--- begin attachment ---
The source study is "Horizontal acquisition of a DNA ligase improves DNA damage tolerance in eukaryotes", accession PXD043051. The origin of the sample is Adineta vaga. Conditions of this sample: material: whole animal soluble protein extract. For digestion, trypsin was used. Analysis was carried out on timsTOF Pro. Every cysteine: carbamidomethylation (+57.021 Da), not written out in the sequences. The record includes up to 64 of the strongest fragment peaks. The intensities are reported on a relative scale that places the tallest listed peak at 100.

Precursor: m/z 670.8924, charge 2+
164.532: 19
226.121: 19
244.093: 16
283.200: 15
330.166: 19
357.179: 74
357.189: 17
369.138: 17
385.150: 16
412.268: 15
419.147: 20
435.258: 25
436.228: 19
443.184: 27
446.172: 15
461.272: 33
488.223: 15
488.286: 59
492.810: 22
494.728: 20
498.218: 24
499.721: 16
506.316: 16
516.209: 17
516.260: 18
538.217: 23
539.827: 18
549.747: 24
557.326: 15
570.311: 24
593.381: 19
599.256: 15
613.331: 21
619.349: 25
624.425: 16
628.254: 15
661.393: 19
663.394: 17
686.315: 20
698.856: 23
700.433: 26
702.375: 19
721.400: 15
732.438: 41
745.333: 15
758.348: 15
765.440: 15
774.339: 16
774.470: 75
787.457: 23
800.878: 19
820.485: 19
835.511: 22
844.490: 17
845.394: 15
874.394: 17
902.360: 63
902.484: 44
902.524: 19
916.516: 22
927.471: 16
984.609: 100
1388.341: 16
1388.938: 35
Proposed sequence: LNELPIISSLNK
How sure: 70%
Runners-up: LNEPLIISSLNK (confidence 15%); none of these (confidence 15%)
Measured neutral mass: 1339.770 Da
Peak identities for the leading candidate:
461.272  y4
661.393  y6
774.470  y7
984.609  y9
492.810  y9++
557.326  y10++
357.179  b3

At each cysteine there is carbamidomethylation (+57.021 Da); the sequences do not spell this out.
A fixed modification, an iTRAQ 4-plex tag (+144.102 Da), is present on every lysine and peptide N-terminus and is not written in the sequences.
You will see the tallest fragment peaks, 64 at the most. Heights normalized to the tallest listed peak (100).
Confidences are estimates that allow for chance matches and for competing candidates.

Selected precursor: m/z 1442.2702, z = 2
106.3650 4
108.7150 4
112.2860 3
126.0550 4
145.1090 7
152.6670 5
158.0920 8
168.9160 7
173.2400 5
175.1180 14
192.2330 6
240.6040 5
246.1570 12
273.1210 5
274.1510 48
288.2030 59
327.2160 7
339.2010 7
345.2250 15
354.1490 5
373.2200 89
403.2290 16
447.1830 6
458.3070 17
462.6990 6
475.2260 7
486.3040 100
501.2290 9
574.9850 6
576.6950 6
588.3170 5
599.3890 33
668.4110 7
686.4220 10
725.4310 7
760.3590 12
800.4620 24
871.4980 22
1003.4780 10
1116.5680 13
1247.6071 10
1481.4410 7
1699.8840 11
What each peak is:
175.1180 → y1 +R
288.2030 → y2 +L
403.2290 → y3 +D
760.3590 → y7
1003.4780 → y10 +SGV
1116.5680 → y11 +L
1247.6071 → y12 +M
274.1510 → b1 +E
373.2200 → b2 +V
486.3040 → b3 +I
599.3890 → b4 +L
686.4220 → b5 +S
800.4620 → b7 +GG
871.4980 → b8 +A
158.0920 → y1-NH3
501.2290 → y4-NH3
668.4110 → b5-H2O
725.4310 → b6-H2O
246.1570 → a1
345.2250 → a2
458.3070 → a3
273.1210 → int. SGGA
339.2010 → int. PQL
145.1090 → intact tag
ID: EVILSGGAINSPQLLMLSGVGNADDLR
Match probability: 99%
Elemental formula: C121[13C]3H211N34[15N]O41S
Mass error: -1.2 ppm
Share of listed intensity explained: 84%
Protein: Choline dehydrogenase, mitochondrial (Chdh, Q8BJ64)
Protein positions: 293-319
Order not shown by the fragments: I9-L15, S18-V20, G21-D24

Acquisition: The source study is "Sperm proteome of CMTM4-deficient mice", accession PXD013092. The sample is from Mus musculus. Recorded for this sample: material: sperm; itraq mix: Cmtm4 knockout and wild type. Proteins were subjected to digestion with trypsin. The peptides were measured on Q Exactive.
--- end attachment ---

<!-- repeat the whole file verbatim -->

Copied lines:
The source study is "Horizontal acquisition of a DNA ligase improves DNA damage tolerance in eukaryotes", accession PXD043051. The origin of the sample is Adineta vaga. Conditions of this sample: material: whole animal soluble protein extract. For digestion, trypsin was used. Analysis was carried out on timsTOF Pro. Every cysteine: carbamidomethylation (+57.021 Da), not written out in the sequences. The record includes up to 64 of the strongest fragment peaks. The intensities are reported on a relative scale that places the tallest listed peak at 100.

Precursor: m/z 670.8924, charge 2+
164.532: 19
226.121: 19
244.093: 16
283.200: 15
330.166: 19
357.179: 74
357.189: 17
369.138: 17
385.150: 16
412.268: 15
419.147: 20
435.258: 25
436.228: 19
443.184: 27
446.172: 15
461.272: 33
488.223: 15
488.286: 59
492.810: 22
494.728: 20
498.218: 24
499.721: 16
506.316: 16
516.209: 17
516.260: 18
538.217: 23
539.827: 18
549.747: 24
557.326: 15
570.311: 24
593.381: 19
599.256: 15
613.331: 21
619.349: 25
624.425: 16
628.254: 15
661.393: 19
663.394: 17
686.315: 20
698.856: 23
700.433: 26
702.375: 19
721.400: 15
732.438: 41
745.333: 15
758.348: 15
765.440: 15
774.339: 16
774.470: 75
787.457: 23
800.878: 19
820.485: 19
835.511: 22
844.490: 17
845.394: 15
874.394: 17
902.360: 63
902.484: 44
902.524: 19
916.516: 22
927.471: 16
984.609: 100
1388.341: 16
1388.938: 35
Proposed sequence: LNELPIISSLNK
How sure: 70%
Runners-up: LNEPLIISSLNK (confidence 15%); none of these (confidence 15%)
Measured neutral mass: 1339.770 Da
Peak identities for the leading candidate:
461.272  y4
661.393  y6
774.470  y7
984.609  y9
492.810  y9++
557.326  y10++
357.179  b3

At each cysteine there is carbamidomethylation (+57.021 Da); the sequences do not spell this out.
A fixed modification, an iTRAQ 4-plex tag (+144.102 Da), is present on every lysine and peptide N-terminus and is not written in the sequences.
You will see the tallest fragment peaks, 64 at the most. Heights normalized to the tallest listed peak (100).
Confidences are estimates that allow for chance matches and for competing candidates.

Selected precursor: m/z 1442.2702, z = 2
106.3650 4
108.7150 4
112.2860 3
126.0550 4
145.1090 7
152.6670 5
158.0920 8
168.9160 7
173.2400 5
175.1180 14
192.2330 6
240.6040 5
246.1570 12
273.1210 5
274.1510 48
288.2030 59
327.2160 7
339.2010 7
345.2250 15
354.1490 5
373.2200 89
403.2290 16
447.1830 6
458.3070 17
462.6990 6
475.2260 7
486.3040 100
501.2290 9
574.9850 6
576.6950 6
588.3170 5
599.3890 33
668.4110 7
686.4220 10
725.4310 7
760.3590 12
800.4620 24
871.4980 22
1003.4780 10
1116.5680 13
1247.6071 10
1481.4410 7
1699.8840 11
What each peak is:
175.1180 → y1 +R
288.2030 → y2 +L
403.2290 → y3 +D
760.3590 → y7
1003.4780 → y10 +SGV
1116.5680 → y11 +L
1247.6071 → y12 +M
274.1510 → b1 +E
373.2200 → b2 +V
486.3040 → b3 +I
599.3890 → b4 +L
686.4220 → b5 +S
800.4620 → b7 +GG
871.4980 → b8 +A
158.0920 → y1-NH3
501.2290 → y4-NH3
668.4110 → b5-H2O
725.4310 → b6-H2O
246.1570 → a1
345.2250 → a2
458.3070 → a3
273.1210 → int. SGGA
339.2010 → int. PQL
145.1090 → intact tag
ID: EVILSGGAINSPQLLMLSGVGNADDLR
Match probability: 99%
Elemental formula: C121[13C]3H211N34[15N]O41S
Mass error: -1.2 ppm
Share of listed intensity explained: 84%
Protein: Choline dehydrogenase, mitochondrial (Chdh, Q8BJ64)
Protein positions: 293-319
Order not shown by the fragments: I9-L15, S18-V20, G21-D24

Acquisition: The source study is "Sperm proteome of CMTM4-deficient mice", accession PXD013092. The sample is from Mus musculus. Recorded for this sample: material: sperm; itraq mix: Cmtm4 knockout and wild type. Proteins were subjected to digestion with trypsin. The peptides were measured on Q Exactive.